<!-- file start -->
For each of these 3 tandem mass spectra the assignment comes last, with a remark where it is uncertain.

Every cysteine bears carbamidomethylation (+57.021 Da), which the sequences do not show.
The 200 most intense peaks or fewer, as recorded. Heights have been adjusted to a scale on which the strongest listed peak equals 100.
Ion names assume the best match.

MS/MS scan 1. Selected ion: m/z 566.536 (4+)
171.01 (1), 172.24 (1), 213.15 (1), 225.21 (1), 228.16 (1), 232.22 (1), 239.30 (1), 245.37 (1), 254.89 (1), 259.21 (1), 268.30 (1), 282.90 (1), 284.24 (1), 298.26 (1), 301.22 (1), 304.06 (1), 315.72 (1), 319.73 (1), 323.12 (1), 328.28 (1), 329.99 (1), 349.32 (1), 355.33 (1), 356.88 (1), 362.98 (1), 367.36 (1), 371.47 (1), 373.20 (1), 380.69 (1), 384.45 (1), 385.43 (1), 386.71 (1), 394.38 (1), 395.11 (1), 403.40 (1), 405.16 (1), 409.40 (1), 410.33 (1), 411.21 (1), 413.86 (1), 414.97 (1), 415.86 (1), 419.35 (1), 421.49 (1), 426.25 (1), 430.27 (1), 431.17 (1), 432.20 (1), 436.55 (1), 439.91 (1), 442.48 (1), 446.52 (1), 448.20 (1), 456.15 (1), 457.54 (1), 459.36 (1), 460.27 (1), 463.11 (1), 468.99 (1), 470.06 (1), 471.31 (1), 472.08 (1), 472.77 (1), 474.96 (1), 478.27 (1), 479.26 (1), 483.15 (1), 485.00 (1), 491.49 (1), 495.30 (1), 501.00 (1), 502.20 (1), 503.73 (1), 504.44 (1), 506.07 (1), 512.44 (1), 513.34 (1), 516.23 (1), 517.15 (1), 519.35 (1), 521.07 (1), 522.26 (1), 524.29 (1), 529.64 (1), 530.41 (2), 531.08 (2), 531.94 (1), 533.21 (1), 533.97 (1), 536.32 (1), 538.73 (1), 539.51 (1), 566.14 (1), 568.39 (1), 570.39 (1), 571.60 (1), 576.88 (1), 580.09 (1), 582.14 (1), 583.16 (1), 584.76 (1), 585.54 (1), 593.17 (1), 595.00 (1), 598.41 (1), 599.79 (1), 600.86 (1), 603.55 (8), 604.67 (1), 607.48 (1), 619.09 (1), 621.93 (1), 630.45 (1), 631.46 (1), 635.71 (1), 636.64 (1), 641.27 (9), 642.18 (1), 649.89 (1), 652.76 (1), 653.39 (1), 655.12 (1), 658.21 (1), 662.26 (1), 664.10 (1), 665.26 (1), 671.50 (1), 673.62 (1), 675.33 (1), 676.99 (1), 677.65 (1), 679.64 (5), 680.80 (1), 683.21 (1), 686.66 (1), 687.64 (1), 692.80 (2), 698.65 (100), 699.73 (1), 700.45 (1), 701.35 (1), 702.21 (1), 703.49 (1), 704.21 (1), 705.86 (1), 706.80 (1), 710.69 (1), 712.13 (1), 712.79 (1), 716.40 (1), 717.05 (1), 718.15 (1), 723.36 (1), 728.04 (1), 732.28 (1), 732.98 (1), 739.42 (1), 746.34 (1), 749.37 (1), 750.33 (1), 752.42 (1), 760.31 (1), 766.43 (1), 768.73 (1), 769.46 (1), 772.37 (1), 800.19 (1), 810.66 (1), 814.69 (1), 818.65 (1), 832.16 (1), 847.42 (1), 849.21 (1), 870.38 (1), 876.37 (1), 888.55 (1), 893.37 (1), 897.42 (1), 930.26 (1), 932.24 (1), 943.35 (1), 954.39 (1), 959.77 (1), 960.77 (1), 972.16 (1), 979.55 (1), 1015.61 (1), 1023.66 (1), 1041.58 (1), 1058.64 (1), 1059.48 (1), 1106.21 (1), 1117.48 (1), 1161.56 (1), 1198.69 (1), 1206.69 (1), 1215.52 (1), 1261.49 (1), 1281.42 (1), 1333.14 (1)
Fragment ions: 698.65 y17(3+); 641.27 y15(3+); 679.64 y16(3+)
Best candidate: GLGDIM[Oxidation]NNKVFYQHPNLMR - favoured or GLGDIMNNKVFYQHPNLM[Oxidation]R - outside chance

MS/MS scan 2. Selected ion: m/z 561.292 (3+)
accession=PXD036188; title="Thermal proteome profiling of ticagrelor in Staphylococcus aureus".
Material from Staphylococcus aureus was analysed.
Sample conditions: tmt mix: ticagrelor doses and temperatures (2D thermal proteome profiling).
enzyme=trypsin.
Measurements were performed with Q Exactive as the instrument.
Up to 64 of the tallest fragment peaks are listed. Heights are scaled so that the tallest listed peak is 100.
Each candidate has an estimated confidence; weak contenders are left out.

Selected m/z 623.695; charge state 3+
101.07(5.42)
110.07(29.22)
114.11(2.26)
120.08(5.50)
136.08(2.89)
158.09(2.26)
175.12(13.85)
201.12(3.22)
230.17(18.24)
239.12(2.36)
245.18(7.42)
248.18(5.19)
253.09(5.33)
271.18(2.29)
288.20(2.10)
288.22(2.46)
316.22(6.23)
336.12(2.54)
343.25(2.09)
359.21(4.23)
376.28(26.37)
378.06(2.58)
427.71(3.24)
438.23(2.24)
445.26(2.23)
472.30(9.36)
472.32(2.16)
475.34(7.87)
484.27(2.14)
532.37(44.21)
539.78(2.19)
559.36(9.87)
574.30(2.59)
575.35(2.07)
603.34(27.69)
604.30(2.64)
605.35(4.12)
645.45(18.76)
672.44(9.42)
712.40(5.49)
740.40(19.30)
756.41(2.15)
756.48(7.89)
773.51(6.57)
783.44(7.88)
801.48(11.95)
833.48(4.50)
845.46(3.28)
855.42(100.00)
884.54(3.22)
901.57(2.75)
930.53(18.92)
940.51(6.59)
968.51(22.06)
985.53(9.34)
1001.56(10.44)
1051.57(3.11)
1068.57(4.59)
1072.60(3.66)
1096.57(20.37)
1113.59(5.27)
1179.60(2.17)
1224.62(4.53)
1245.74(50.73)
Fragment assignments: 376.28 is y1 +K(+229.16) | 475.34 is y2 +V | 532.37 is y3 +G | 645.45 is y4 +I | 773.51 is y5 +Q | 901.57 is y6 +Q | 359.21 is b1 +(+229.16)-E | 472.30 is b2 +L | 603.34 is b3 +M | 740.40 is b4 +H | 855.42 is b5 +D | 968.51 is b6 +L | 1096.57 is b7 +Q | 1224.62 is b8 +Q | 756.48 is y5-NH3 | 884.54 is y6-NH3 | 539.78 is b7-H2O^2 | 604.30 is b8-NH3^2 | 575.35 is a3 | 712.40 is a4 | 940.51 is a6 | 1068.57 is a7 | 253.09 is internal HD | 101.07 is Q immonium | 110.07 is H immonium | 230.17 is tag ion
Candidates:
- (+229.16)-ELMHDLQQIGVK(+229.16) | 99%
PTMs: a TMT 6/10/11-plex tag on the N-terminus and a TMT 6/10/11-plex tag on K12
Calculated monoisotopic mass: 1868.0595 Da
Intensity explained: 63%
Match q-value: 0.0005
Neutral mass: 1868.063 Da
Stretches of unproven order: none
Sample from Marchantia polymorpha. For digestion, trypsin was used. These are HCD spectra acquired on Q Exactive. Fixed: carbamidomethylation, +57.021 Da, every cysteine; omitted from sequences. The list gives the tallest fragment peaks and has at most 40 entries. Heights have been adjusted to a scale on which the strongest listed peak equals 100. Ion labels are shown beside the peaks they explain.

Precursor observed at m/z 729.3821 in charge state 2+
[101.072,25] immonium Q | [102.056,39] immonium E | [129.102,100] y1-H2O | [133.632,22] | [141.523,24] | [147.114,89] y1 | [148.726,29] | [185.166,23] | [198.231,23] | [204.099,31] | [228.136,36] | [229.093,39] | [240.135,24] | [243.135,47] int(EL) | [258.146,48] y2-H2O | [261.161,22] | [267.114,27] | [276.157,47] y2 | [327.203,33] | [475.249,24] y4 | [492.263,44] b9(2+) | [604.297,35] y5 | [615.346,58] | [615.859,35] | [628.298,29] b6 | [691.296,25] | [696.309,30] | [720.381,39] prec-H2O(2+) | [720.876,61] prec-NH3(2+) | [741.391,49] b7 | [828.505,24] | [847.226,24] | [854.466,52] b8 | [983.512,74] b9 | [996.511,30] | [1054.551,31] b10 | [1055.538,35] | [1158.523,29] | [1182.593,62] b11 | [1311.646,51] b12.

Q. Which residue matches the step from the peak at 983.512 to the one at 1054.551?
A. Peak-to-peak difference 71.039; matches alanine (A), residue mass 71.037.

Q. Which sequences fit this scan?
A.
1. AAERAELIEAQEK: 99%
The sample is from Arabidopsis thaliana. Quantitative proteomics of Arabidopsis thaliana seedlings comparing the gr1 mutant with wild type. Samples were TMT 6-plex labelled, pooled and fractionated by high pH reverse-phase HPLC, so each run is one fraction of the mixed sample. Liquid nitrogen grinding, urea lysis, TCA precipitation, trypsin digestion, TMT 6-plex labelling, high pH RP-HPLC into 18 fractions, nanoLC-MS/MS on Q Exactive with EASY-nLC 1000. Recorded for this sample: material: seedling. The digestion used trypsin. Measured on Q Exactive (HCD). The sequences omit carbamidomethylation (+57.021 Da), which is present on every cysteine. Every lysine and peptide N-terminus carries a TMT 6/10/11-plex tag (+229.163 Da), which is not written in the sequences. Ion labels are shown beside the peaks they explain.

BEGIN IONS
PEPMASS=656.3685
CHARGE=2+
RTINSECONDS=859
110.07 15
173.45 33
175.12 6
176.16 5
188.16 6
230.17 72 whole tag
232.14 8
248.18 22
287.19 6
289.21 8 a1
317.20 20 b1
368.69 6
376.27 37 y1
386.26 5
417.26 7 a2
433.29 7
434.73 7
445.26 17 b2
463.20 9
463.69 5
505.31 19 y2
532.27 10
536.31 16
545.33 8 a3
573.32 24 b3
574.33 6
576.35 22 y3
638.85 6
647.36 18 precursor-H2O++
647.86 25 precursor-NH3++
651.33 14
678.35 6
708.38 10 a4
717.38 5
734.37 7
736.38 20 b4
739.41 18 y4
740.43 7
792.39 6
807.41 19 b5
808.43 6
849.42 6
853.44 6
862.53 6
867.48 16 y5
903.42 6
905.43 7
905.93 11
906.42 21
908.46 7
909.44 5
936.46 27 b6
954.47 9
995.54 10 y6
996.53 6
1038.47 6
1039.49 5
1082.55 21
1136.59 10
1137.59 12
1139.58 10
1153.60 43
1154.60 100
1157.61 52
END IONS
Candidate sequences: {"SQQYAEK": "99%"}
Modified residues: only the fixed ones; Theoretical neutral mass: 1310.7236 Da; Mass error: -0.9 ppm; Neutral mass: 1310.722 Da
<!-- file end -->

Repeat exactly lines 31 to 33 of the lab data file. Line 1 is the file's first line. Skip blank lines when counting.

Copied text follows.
271.18(2.29)
288.20(2.10)
288.22(2.46)